1. CCA gives money to politicians who enact tough anti-immigrant laws that result in more inmates in CCA facilities. It’s actually kind of smart, if you think about it. You could run prisons full of dangerous criminals who are constantly scheming to get over on your employees, which sometimes results in their deaths, or you could run prisons full of ordinary folks who just wanted a better life for themselves and their families. But it’s the buying off of these politicians that just makes me laugh. I mean, Sheriff Hall, who knew you were so cheap?
2. Tennessee’s angriest gubernatorial candidate is also a little sinister. Still, there’s something refreshing about “I’ve already got my friends set up in the cushy political jobs they’d have when I was governor due to my shady dealings while I was in Congress.” No surprises. No scandal out of left field.
3. Yes, see, here in the real world, Campfield, when people do a study, the conclusions are not foregone. So we do need to have people working on the matter to try to figure out what’s going on. And, yes, you also have to pay people to do work. I love how Republicans are all about capitalism and such until they see it in action and then they’re all “But why aren’t these people just donating their time out of the goodness of their hearts?!”
The hilarious thing about this is that he’s such a fucking con artist. Not a good con artist, but a con artist, flailing around to try to find the soundbite he thinks is going to make people be all “Oh, yeah, trying to figure out how to save our babies is so fucking stupid, heh.” Well, you can’t always Beevis and Butthead your way through an issue.
But damn it if he’s not going to try.
4. Remember when John Fogerty plagiarized himself and got in trouble with CCR’s record company? And yet, John Rich can make this video. Note to John Rich: You probably shouldn’t remind people how much better you sound with Big Kenny singing next to you.
When I worked at the newspaper, they would still have “news” from the surrounding communities that would be all “Mrs. William Bates and Mrs. Randall Jones had lunch at their mother’s, Mrs. Yolanda Pierce, on Wednesday. They had tunafish sandwiches and Mrs. Bates delighted everyone with tales of her new broom.” They were always kind of hilariously boring, but if you knew the town gossip, shoot, those things told you a lot. Like, if you knew Mrs. Bates beat Mr. Bates over the head with the old broom upon discovering him in the arms of the Pierce sister who seems to have been conspicuously absent from lunch on Wednesday, that bit about the new broom is kind of funny.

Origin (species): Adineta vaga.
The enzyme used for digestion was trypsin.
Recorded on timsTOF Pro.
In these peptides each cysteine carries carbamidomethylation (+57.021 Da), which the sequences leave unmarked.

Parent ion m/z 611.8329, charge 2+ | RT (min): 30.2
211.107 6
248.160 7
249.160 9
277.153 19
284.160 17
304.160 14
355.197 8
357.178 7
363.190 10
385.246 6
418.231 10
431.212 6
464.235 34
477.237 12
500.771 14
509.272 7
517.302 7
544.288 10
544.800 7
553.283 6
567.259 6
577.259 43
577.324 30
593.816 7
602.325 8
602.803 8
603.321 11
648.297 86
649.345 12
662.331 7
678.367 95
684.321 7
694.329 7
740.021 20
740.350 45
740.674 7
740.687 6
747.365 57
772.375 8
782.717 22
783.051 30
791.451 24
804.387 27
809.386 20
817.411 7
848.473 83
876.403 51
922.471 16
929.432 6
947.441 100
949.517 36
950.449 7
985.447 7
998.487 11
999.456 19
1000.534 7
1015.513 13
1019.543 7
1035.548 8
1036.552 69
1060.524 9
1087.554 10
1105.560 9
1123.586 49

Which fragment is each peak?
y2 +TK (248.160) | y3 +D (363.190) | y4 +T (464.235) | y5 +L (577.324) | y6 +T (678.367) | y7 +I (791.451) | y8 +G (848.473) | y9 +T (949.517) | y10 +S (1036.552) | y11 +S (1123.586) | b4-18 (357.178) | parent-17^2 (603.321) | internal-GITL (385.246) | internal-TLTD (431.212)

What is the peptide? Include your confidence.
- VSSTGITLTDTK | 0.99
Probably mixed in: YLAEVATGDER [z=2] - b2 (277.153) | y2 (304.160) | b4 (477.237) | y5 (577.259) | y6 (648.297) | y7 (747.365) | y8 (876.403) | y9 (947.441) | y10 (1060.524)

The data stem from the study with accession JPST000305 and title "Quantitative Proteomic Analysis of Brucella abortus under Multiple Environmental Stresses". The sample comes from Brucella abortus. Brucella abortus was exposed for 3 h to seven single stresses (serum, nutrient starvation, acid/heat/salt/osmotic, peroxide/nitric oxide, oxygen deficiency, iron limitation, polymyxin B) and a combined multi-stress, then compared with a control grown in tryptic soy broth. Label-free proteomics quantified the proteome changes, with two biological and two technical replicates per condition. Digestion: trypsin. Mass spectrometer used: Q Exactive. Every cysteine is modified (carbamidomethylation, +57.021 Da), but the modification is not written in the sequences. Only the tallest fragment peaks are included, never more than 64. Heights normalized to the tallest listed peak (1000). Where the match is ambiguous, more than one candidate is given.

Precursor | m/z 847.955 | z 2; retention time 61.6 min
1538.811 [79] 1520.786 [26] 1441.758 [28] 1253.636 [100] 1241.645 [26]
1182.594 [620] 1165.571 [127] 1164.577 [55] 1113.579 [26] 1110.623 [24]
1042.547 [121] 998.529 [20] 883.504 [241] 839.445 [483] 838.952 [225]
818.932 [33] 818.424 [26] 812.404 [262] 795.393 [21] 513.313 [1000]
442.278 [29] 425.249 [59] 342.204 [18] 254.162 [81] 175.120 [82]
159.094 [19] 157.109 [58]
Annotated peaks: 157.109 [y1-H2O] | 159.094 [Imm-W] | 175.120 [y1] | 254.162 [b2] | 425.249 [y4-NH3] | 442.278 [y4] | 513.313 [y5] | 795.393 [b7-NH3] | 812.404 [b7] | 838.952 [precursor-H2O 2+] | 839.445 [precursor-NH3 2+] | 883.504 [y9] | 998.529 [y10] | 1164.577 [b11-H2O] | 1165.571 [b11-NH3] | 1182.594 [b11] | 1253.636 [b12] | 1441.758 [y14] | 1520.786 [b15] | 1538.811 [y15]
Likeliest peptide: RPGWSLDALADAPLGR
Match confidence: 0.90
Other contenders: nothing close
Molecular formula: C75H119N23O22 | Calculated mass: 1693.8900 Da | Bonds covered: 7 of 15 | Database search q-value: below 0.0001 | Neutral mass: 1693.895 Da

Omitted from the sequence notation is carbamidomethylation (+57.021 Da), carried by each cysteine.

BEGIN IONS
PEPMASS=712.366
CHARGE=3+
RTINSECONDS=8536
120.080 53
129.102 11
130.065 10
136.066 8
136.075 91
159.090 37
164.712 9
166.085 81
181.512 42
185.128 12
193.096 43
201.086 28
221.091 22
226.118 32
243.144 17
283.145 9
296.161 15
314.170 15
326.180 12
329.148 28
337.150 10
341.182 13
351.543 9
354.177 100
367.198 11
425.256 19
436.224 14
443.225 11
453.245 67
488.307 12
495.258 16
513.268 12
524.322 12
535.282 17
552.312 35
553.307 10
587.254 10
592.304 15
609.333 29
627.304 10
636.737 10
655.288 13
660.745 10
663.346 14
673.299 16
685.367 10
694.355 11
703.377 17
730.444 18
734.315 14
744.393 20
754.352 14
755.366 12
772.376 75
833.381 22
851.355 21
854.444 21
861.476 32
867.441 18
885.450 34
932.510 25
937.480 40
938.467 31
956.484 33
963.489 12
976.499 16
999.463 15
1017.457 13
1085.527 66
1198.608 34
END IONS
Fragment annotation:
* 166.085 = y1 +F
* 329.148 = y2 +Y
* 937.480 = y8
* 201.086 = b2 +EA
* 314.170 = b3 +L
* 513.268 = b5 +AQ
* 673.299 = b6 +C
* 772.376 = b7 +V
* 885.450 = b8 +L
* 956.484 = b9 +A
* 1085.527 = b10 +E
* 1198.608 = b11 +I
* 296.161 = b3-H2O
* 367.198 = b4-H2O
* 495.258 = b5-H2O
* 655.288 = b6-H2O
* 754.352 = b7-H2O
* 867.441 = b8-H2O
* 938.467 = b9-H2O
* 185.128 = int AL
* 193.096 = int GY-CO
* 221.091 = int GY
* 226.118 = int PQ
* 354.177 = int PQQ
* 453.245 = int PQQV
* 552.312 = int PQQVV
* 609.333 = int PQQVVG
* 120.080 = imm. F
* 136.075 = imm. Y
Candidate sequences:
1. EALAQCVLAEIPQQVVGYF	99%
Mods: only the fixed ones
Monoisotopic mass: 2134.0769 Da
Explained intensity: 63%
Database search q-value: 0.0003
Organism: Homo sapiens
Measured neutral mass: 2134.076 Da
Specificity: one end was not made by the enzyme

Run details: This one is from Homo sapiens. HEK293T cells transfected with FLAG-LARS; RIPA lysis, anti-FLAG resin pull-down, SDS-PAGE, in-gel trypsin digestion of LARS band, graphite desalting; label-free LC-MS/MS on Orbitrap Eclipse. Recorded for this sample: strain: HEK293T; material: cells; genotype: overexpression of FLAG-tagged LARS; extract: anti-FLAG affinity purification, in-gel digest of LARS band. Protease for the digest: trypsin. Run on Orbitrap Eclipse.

Anyway, I don’t have any good ICMC gossip, but writing up everything I did this weekend for Pith reminded me of those old community columns.
Also, I always think it’s a good one when I crack myself up.
Last night, we sat out in the hammocks, catching up, and watching the lightning bugs. I’m still not convinced, completely, that they are lightning bugs. Their lights stayed on for too long and none of them seemed too interested in each other.
But this has been a weird spring. Maybe everything is having trouble finding its groove.
It’s fun to watch people who are uncertain about hammocks get into one. Hell, I’ve been there. I can remember when I used to regularly get stuck in the hammock, unable to figure out how to get my feet beneath me to get out. But I love the look of delight on a person’s face when she lets go of standing and the hammock catches her and she realizes it’s going to hold her and swing her.
I was completely obnoxious, showing Brittney all my flowers, discussing my weeds, pointing out buds that may or may not come to anything. But Mrs. Wigglebottom was very well-behaved, surprisingly well-behaved, which was nice.
The internet has changed so much. It used to be, when I was little, we moved and pretty much everyone at those old places was lost to us. Yeah, maybe one or two people you could kind of keep track of, but in general, they were gone. They moved on with their lives and you moved on with yours and it was only under very exceptional circumstances that you met up again.
But now, it’s like, here’s this place where we can find each other, check in on each other, and touch base.
When Brittney showed up in my driveway, she was not someone I used to know before she moved away. She was just a friend I hadn’t seen in ages.
And I am grateful to the internet for that.
We had a really nice evening catching up. And then I came inside and learned Katie Granju’s son has died. I don’t know. You know how that is, every day. Some people’s lives are just happening nicely while other people’s lives are broken open.
I don’t have anything profound to say. My heart is just broken for Katie.